Investing can seem simple when the market is strong, but what happens in down markets? Is your portfolio appropriately balanced? What about your asset allocation? Are your overly concentrated in a specific stock? Does your financial plan align with your goals? Have you considered taxes? What do you do when a stock performs differently than expected? Many DIY investors panic sell, making decisions based on their emotions and fear. At the bare minimum, a financial advisor can help by taking an outside, objective and educated look at your situation and revisiting your long-term goals, providing peace of mind during times of turmoil.
Retirement is another area where DIY planners feel confident, simply following the path of their fellow employees or friends. But at Watts Gwilliam and Company, we know that no two situations are exactly the same! That’s why our financial advisors review our clients’ retirement plans to ensure they are on track to meet their specific goals in terms of when they want to retire, what they plan to do in retirement and where they plan to be (if there are dreams of relocating).
Given the rise in the cost of higher education over the past several decades, many people want to include educational savings for children and grandchildren as part of their financial planning. Educational funds like 529 Plans can offer tax benefits for you and yield substantial savings over time. But these plans can be complicated to navigate on your own. DIY investors often forget to read the fine print.
Risk management is very often misunderstood. When it comes to your finances, your risk tolerance may be different than what you assumed, because financial risk tolerance focuses on insuring your assets adequately, including your home, car or business. This is especially important for people whose families rely on their income – what will happen if something was to happen to you? Would your family be taken care of? Read our recent blog post: What Type of Investor Are You? Peter, John, Mary or Sue?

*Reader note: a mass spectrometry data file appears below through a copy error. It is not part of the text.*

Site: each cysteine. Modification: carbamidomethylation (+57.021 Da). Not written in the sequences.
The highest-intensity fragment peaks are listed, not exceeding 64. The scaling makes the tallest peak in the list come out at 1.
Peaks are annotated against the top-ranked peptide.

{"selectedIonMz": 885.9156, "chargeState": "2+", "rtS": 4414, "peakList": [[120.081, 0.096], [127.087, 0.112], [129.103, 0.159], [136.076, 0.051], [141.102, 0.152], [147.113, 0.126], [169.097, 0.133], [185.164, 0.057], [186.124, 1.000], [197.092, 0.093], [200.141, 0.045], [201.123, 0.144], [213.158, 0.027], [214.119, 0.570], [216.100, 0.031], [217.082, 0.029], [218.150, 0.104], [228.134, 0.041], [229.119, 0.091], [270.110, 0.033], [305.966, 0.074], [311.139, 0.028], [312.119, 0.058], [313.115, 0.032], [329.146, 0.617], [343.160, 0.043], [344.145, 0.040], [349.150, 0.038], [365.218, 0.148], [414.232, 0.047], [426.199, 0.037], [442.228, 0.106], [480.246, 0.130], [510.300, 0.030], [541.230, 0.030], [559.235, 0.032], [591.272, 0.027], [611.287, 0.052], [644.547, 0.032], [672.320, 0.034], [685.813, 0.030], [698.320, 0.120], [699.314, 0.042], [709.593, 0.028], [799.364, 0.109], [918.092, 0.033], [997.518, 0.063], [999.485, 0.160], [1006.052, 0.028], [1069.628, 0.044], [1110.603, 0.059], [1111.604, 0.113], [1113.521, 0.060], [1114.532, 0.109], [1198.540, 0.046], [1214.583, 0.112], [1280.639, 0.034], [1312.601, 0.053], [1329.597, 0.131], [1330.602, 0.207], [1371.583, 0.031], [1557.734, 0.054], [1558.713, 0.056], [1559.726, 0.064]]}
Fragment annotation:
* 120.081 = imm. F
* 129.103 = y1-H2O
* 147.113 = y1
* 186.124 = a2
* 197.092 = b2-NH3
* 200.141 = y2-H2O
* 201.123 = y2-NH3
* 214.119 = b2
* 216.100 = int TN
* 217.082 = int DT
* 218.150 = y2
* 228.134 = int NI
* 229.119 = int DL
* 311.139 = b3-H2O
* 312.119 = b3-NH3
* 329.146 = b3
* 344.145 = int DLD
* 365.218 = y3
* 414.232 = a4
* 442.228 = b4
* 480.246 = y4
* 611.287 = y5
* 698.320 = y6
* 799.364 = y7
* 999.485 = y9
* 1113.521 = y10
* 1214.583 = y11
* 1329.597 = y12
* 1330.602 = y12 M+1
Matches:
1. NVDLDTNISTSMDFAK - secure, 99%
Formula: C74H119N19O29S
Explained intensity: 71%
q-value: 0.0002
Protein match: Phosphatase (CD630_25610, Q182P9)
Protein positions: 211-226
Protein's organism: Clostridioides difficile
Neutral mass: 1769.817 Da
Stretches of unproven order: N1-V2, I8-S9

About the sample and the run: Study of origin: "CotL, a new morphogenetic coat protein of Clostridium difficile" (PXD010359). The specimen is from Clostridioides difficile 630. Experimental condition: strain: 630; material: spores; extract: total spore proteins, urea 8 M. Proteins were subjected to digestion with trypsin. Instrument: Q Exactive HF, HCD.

At Watts Gwilliam and Company, we believe that a comprehensive financial plan should be, well, comprehensive, covering you throughout your financial life and beyond. It’s devastating to watch someone work hard and save their whole life just to lose their wealth to taxes, fees and probate when they’re gone.
Our financial advisors help clients with their financial planning, retirement planning and estate planning. At a very basic level, this will include a Last Will and Testament, but there are other strategies that could be more beneficial for you and your heirs, such as a Trust. Unlike popular belief, estate planning is not only for the elderly! If you have any form of assets, regardless of your age, estate planning is important. If you pass away without a written plan in place, your assets could be tied up for months or even years in probate without your family having any access to them. Even checking and savings accounts can be frozen until the probate process is complete.
Passing on assets in either a will or trust can also have considerable tax implications, so discuss your plans with a financial advisor – for both you and your beneficiaries.
Choosing a Financial Planner Who is Right for You
How do you find a financial planner who is right for you?
Ask questions that you’d really like answered. Evaluate the answers – and get them in writing! Do you feel your questions were answered in an understandable way? Did you feel comfortable asking them and talking about your financial situation? You want to choose a financial advisor you feel comfortable discussing your financial affairs with and whose answers make sense to you.
There are other important characteristics to look for – and look out for! Read our recent blog post: 10 Signs You’ve Got the Wrong Financial Advisor.
Financial planning components like taxation, estate planning and property values vary a great deal according to state and region, making the process of planning for the future that more difficult. The good news is you don’t have to navigate it all on your own. And if you’re an Intel employee, you could be rewarded to seeking help!